What are the anger management benefits in particular, then, of combining meditation with running? The hippocampus is where your brain produces new nerve cells every time you blow a fuse and find yourself in fight or flight mode. Strikingly, too, researchers at the Moscow Institute of Physics and Technology have now found that with an accumulation of anger incidents over time, (with each of these incidents producing more new nerve cells), the brain’s anger and aggression response only increases, thus perpetuating the anger cycle.
Meditation and running, in contrast, can directly offset these negative effects of anger on the brain, building your resilience to future flare-ups.
Give yourself a pep talk while you run.
This approach is loosely inspired by cognitive behavioral therapy (CBT), an evidence-based strategy for anger management. If you are someone who benefits from exercising when you’re angry, why not add some self-talk therapy to the mix?
CBT works to change unhealthy behaviors that are attached to unrealistic thoughts, and in many cases, how we manage our anger is directly related to what we are thinking about a particular situation. Sometimes reframing our thoughts in relation to a given situation can lower blood pressure by putting things into perspective. At other times, a word of positive affirmation can be just what is needed to calm down.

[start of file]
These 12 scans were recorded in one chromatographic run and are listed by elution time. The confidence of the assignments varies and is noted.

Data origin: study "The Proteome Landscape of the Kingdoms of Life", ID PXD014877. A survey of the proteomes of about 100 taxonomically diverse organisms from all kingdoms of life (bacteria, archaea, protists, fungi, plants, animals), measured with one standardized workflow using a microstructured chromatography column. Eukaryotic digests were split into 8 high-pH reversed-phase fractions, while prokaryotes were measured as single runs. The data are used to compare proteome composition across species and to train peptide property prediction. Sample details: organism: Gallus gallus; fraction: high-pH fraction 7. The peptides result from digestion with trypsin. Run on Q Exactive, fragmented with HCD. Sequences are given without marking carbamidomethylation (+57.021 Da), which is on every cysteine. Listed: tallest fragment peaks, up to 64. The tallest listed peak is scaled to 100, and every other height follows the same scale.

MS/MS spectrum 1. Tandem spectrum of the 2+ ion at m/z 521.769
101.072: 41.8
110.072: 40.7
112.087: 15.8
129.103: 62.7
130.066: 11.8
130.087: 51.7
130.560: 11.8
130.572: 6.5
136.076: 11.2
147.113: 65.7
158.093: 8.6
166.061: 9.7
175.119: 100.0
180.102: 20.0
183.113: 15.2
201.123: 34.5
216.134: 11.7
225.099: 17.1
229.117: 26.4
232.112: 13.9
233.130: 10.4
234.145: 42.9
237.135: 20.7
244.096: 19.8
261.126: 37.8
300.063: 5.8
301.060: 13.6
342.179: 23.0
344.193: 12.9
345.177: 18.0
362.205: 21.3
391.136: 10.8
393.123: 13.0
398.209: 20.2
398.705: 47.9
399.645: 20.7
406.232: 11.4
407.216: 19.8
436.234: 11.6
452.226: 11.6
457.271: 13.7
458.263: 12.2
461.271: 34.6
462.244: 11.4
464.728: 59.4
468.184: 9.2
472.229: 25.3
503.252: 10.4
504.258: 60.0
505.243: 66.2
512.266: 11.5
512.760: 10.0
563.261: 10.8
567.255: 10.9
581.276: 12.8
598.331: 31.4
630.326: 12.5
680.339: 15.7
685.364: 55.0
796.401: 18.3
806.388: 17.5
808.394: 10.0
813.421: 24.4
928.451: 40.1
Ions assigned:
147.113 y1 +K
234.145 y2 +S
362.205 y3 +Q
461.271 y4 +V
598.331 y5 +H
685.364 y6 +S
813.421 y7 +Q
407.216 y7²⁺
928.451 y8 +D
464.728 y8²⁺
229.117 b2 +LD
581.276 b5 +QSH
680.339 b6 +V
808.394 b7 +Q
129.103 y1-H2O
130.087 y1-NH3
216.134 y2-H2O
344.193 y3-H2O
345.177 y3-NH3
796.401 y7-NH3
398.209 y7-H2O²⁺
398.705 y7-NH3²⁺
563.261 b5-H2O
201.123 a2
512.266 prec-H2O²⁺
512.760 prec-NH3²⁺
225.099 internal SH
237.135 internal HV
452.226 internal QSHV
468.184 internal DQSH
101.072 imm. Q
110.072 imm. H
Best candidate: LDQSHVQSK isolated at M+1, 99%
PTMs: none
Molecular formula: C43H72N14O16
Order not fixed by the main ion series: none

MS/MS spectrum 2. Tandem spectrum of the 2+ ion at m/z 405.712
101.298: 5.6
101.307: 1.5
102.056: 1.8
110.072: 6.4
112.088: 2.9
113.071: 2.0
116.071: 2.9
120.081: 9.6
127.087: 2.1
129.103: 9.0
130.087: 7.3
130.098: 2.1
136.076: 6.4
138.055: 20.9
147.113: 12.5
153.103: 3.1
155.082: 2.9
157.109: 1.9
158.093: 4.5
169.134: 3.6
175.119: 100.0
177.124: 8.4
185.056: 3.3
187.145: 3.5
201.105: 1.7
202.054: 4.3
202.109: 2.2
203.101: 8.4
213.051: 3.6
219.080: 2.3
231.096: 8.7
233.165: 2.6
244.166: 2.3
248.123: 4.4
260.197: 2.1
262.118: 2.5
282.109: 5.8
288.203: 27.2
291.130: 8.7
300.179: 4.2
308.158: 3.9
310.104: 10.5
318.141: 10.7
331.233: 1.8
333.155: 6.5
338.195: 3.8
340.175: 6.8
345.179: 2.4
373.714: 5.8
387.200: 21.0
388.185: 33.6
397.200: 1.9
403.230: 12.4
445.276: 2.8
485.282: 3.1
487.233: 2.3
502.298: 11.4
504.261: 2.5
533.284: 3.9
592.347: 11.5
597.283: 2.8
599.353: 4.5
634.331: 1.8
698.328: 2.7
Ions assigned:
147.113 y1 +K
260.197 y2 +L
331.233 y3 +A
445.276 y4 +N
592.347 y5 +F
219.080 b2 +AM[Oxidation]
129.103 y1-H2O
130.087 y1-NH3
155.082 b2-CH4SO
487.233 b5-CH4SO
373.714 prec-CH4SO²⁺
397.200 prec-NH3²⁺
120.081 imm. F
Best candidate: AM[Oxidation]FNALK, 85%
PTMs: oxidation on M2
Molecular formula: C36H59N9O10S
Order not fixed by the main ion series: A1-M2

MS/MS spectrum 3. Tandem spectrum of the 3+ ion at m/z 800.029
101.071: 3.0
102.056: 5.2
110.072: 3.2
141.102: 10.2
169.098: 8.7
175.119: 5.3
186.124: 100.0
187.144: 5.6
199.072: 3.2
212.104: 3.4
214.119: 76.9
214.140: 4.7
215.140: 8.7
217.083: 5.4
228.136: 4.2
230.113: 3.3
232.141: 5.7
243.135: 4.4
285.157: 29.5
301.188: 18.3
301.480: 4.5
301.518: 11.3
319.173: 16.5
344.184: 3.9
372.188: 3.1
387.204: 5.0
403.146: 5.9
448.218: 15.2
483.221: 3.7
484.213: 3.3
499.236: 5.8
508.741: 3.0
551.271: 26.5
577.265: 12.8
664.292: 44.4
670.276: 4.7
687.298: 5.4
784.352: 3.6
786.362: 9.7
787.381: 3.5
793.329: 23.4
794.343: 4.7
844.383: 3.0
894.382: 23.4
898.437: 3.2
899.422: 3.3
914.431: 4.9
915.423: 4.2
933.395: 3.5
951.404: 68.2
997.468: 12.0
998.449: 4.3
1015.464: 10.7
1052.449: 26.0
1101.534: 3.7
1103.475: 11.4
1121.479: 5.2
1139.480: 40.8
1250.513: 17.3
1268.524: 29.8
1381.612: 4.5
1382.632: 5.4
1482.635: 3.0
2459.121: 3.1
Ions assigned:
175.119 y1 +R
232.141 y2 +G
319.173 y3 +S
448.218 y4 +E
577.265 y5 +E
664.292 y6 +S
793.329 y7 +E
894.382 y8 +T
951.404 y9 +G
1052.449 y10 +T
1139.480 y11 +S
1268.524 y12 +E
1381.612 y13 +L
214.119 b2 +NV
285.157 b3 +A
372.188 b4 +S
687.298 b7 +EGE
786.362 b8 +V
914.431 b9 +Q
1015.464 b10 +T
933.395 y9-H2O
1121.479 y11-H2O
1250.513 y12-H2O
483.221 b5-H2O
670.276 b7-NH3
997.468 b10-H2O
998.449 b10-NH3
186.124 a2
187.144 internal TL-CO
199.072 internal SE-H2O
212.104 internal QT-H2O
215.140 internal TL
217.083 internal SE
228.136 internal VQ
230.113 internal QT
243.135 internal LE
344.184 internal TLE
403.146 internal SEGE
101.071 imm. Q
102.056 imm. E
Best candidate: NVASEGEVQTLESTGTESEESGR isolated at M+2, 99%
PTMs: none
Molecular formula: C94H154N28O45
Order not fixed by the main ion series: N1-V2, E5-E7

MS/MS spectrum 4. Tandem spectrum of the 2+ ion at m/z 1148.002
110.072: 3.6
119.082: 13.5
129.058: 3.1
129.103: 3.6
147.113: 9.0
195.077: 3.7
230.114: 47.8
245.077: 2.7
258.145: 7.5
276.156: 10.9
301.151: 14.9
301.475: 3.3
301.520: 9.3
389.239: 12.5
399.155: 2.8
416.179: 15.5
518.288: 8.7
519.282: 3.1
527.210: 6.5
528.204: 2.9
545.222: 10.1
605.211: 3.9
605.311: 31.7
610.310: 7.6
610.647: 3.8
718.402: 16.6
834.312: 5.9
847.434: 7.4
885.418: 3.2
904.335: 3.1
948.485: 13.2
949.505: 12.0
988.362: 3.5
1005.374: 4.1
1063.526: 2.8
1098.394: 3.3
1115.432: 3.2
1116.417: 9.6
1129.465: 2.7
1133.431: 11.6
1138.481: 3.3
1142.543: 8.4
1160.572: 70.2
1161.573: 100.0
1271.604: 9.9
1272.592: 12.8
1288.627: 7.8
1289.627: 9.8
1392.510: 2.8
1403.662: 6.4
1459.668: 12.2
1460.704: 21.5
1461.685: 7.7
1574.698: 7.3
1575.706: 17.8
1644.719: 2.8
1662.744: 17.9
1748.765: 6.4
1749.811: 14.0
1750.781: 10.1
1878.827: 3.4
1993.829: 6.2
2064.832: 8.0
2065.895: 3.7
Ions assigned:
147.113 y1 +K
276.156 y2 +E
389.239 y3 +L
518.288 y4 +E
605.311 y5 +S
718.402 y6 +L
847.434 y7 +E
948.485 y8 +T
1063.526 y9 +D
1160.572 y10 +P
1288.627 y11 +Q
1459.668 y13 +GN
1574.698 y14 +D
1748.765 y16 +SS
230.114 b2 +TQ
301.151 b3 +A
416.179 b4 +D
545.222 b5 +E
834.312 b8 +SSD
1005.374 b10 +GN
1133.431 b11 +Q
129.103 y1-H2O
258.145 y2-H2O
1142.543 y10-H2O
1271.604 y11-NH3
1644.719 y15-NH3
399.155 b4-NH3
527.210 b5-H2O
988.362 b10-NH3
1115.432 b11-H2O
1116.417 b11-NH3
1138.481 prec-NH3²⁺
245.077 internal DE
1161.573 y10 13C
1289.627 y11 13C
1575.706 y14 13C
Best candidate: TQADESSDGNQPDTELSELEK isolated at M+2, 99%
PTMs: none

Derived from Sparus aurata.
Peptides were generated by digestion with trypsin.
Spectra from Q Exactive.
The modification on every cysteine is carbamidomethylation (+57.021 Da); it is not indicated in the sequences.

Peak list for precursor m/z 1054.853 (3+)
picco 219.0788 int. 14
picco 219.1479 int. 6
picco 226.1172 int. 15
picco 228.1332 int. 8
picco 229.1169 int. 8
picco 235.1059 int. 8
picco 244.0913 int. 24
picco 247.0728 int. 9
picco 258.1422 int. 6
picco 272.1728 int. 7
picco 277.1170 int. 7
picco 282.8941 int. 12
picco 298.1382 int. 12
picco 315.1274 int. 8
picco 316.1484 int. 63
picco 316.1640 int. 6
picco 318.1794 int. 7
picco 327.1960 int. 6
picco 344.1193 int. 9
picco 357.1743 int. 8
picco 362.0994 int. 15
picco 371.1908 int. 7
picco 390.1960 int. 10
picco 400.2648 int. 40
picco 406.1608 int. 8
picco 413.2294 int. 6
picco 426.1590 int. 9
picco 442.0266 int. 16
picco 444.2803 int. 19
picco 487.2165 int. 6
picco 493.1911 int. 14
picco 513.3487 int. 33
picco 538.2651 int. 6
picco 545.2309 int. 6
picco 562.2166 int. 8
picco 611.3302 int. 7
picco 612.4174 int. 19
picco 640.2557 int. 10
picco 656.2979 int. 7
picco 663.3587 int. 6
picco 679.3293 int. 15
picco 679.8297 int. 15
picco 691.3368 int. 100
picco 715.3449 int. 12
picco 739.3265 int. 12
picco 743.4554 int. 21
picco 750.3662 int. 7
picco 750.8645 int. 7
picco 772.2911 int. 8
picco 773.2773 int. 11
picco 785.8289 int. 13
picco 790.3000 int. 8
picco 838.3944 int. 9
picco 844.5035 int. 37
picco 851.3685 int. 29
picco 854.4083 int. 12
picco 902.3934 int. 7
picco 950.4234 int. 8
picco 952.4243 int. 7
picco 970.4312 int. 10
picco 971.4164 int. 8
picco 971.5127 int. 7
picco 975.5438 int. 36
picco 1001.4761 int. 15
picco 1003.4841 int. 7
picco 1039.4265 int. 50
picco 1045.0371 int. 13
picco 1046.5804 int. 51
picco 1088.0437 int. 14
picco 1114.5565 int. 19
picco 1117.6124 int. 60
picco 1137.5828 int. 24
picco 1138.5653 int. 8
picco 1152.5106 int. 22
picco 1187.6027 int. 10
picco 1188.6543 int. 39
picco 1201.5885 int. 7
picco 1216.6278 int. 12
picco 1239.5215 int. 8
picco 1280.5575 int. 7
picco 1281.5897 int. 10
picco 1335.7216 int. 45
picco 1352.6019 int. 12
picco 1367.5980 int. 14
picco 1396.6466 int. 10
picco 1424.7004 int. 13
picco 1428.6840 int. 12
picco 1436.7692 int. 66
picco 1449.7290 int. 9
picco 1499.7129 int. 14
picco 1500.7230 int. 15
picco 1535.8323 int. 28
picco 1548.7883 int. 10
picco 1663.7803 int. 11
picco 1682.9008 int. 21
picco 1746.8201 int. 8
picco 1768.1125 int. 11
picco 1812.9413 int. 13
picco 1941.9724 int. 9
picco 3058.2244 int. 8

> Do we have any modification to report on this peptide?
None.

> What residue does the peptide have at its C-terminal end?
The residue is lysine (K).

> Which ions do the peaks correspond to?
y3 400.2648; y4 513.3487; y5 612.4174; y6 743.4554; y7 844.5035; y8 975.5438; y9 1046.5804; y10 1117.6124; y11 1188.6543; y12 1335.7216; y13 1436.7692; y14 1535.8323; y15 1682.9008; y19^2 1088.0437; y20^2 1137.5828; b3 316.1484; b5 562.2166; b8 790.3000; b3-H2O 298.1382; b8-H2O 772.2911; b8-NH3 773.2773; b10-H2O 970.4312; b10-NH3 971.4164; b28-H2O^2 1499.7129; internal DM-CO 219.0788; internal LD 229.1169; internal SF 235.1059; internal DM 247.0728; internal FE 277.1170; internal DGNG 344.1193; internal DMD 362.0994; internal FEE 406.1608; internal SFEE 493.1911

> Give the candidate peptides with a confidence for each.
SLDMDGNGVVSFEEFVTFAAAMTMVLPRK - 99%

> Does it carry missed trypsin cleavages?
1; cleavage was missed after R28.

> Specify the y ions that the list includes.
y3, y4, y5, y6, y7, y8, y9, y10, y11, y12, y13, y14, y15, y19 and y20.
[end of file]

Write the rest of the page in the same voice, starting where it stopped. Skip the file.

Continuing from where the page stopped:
If you have a running partner you trust, talking with them about what’s eating you can add therapeutic value to your daily exercise, but self-talk can also be very effective. You can literally tell yourself, in between running breaths, to calm down, that there is a solution to the problem at hand, and that everything is going to be all right. You can also reason with yourself, by asking yourself whether being angry will help or hurt in solving the problem at hand. It’s okay to acknowledge your anger, too, and accept it without judgment—as a normal and potentially constructive tool for guiding future choices.
Incorporate techniques athletes use for keeping their cool.
Athletes who are at the top of their game have to learn how to master a wide range of emotions, anger being one of them. To keep their cool, these world-class athletes employ a number of techniques, from role-playing exercises to visualizations and deep breathing.
But you don’t have to be a world-class athlete to practice many of these same techniques. Take deep breathing, for example. Three long, simple breaths before and after you run—or, alternatively, some intentional, rhythmic breathing during a run—can (literally) help you catch your breath when your anger is through the roof. You’ll notice how your mind and body immediately relax.
RELATED: 10 Mental Health Benefits Of Running
About the Author
Anna Ciulla is the Clinical Director at Beach House Center for Recovery where she is responsible for designing, implementing and supervising the delivery of the latest evidence-based therapies for treating substance use disorders.